Wednesday, 30 September 2015

Gas sampling near hell...by Gemma Purser and Tom Barlow

Evening sunshine on Krafla
Preparing to journey into the heart of a volcano...........

This story begins in Iceland back in 2009 during the Iceland deep drilling project (IDDP). The project was established to explore for supercritical geothermal fluids in the area around the Krafla Volcano, Northern Iceland.

Geothermal energy is the ability to harness heat energy carried by hot geothermal fluids which circulate in zones around magma. Geothermal energy contributes to 27 % of Iceland’s total energy supply. Hotter fluids are produced the closer the borehole can be drilled towards this magma with supercritical geothermal borehole producing approx 10 times more energy than conventional wells.

It was intended that the IDDP-1 borehole (the first to be drilled in the project) would be drilled to a depth of 4.5 km, to access the fluids at temperatures of 400°C and above. However at just over 2 km the drill unexpectedly struck the magma chamber directly.

So what does all this have to do with two geochemists from the British Geological Survey?

Recently a project has been developing to re-drill, intentionally, back into the same magma chamber. This will help us to better understand the geochemistry, fluid flow and sealing mechanisms of these geothermal systems. This project, supported by the International continental drilling programme (ICDP) will see international collaboration from scientist undertaking work at Krafla close to the Landsvirkjun power station site. Landsvirkjun, is the national energy company of Iceland and were the hosts during our visit to Iceland.

Gases such as CO2, H2S and Radon are released from geothermal fluids as they circulate from deep underground to nearer the surface. By mapping the location and concentration of gases we can start to build up a picture of the subsurface.

Tom Barlow measuring gas concentration for carbon dioxide, hydrogen sulphide and radon 
For the past two weeks, Tom Barlow and I have been out doing exactly that. We worked with a team of scientists from the Italian national institute of geophysics and volcanology (INGV). We undertook soil gas measurements as part of a baseline survey around the Krafla caldera in an area around the IDDP-1 well and the Viti crater formed from an explosion in 1724. This work will help define the background conditions on the site before the drilling stage of the Krafla Magma Drilling Project (KMDP). The main aim was to complete 3 survey areas, each approx  1 km2 to locate the best position in which to install a permanent Radon monitoring station. Gas flux measurements were taken every 50 metres, gas concentrations every 100 metres and radon gas every 200 metres in a systematic grid pattern. This involved a lot of walking and negotiating the steep and rough terrain of a volcanic landscape. During our work we both spent time answering questions from inquisitive tourists and enjoyed taking the time out to explain more about BGS and the project.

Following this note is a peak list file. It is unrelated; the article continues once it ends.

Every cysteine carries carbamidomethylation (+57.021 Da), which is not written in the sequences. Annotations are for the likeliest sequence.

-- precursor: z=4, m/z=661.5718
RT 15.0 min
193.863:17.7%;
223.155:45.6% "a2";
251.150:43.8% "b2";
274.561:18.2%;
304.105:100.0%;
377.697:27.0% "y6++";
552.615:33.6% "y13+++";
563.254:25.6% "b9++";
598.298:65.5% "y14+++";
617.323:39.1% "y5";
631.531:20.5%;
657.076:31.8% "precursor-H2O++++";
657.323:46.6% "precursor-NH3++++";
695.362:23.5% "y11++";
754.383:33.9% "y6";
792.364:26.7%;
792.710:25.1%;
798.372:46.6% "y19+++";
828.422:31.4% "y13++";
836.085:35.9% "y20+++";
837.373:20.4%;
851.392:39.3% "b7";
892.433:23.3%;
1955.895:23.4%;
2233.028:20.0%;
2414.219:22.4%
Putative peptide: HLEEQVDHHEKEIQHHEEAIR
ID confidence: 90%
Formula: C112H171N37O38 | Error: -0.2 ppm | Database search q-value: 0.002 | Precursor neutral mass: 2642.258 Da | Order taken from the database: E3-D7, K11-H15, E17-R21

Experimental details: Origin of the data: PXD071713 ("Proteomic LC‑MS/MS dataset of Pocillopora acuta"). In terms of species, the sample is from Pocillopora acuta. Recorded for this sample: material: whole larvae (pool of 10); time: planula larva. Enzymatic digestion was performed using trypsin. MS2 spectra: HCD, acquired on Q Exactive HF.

The area over which the soil gas survey gas performed,
showing the steep terrain and gas explosion craters
Despite a couple of setbacks due to poor weather, a strong team effort between BGS and INGV resulted in the production of a final map showing CO2 gas flux, soil temperature and gas concentration maps for all the areas and a potential future site identified for the deployment of permanent radon monitoring equipment.  In addition we took fluids from the natural geothermal pools and drilled geothermal boreholes to get a better understanding of the fluid rock reactions occurring underneath the surface. Tom will now analyse the collected fluids in the BGS inorganic geochemistry facility as part of an inter-lab comparison with INGV in Italy.

Some of you may be interested to know that the word ‘viti’ in Icelandic means ‘hell’ . Given the horizontal rain, single figure temperatures and swarms of the local and infamous Myvatn lake midges at times the trip could have nearly felt like it. However, it was actually a great experience to work in such a stunning landscape and when the bad weather did subside we were treated to one of nature’s most spectacular shows. We were able to watch the northern lights dancing across the sky over the power station at Krafla, just magical!

Iceland was an awesome place in which to undertake fieldwork and it was great to be involved in an international collaboration and work with scientists from INGV at the very beginning of what will be a very novel, ambitious and exciting project of the future. Watch this space for future blog posts...........

The Northern Lilghts over Krafla

Thank you to Landsvirkjun for accommodating us at the site during the entire trip and to Sue Loughlin, BGS Edinburgh and Chris Rochelle, BGS Keyworth for the opportunity.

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